Monday, December 29, 2014

Figs and foie gras

One of the incontournable (must-have) food items during the end-of-year holiday season is foie gras (fattened goose or duck liver), so when we saw that our local volailler (poultry vendor) had some available, we couldn't resist. What they had was whole duck liver, prepared and cooked, in containers of either 250 grams or 500 grams. We opted for the smaller one.

Six perfectly ripe figs, ready to go.

During the holiday season, the supermarkets are chock full of canned and vacuum-packed foie gras in all its iterations ranging from whole livers to agglomerated liver pieces to pâtés made with foie gras (and other things). We've had many of them over the years, and they are normally good. Our local poultry vendor had obviously prepared and vacuum-sealed their own duck livers and we wanted to give them a try.

Figs halved and cooked slightly in a reduction of balsamic vinegar and sugar.

The foie gras is good on its own, but it also goes really well with a sweet accompaniment, most often a type of chutney made with figs. We found some nice figs in a grocery store and planned to have the liver and figs as our first course on Christmas day. I made a reduction of balsamic vinegar and sugar (which turns into a thick, sweet syrup) to dress the figs, each cut in half.

The foie gras is ready to be sliced and served with figs along side.

The result was delicious! The duck liver we got has served the two of us twice, so far, and there is enough for four more servings. It's a nice little luxury for the holidays.


  1. Yum... those figs look good!
    And that foie gras looks very nice too!
    The fact that you can see the join between lobes...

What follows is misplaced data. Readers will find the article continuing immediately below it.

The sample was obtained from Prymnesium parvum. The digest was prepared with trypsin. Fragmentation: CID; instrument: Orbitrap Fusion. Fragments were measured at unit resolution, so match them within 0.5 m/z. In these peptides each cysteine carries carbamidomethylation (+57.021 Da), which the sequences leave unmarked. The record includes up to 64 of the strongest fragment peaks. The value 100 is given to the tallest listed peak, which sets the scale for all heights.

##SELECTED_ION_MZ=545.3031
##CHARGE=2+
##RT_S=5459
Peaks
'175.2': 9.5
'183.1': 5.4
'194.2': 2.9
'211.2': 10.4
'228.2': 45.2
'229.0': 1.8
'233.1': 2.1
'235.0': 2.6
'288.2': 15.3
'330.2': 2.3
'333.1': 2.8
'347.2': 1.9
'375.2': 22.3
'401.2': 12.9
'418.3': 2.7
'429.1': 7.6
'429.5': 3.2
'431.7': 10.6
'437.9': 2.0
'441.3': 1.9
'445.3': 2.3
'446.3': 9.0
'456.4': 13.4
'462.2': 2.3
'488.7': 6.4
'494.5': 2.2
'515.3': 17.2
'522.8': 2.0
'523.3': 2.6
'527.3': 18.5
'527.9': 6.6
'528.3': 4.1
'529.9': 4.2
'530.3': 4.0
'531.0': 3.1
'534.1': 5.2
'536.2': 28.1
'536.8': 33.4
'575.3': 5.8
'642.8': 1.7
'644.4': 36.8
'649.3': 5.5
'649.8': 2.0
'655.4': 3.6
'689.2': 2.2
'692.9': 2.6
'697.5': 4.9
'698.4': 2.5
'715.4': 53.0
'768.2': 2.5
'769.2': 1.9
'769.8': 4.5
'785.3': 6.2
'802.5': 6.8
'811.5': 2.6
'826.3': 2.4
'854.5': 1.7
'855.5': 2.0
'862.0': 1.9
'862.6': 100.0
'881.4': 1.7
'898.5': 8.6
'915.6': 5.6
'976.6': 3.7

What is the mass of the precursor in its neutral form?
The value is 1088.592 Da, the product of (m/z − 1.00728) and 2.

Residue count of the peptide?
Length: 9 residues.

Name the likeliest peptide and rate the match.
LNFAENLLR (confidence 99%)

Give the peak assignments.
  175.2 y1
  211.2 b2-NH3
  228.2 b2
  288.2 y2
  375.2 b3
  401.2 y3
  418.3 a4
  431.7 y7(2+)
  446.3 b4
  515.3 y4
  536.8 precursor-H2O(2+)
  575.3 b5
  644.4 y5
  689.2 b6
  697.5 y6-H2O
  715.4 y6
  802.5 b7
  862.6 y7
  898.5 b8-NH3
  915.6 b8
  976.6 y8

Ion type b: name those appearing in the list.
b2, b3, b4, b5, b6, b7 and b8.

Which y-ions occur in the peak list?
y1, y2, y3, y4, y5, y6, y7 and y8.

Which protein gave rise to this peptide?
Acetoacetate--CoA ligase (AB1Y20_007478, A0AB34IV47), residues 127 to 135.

and that it has been sealed in butter...
    just make me want to cut a slice!

  2. From a positon of complete ignorance but having heard something, isn't the production of fois gras quite cruel to the birds?

    1. The technique of gavage dates as far back as 2500 BC, when the ancient Egyptians began keeping birds for food and deliberately fattened the birds through force-feeding.[5] Industrial farming chiken is by far worst !

  3. I've met ducks on the gavage line at Civray and they could have got up and run away (well, staggered away) at any time if they wanted to. They were treated extremely well apart from the utterly unnatural food regime. They seemed very contented.

  4. I never tire of foie gras. Thierry is lucky enough to get it as a gift from his farmer clients throughout the year, so we occasionally splurge "off season."

  5. We went shares in the foie gras that Susan and Rosemary prepared -- Susan bought it locally and then she and Rosemary cooked it earlier this month. It is still delicious [we haven't quite finished it yet]. We're eating it with red currant jelly, as Niall isn't a fan of figs.

  6. You're killin' me here. I love that foie gras. Can't get anything like that in Virginia.

  7. fois gras is definitely 'non-PC" here in the states. I lived in Chicago when it was formally banned (under the pressure of ASPCA I recall). It was quite controversial. It is part of the paradox of the states - sumptuary laws of gourmet yummies but overindulgence of rubbish foods in general.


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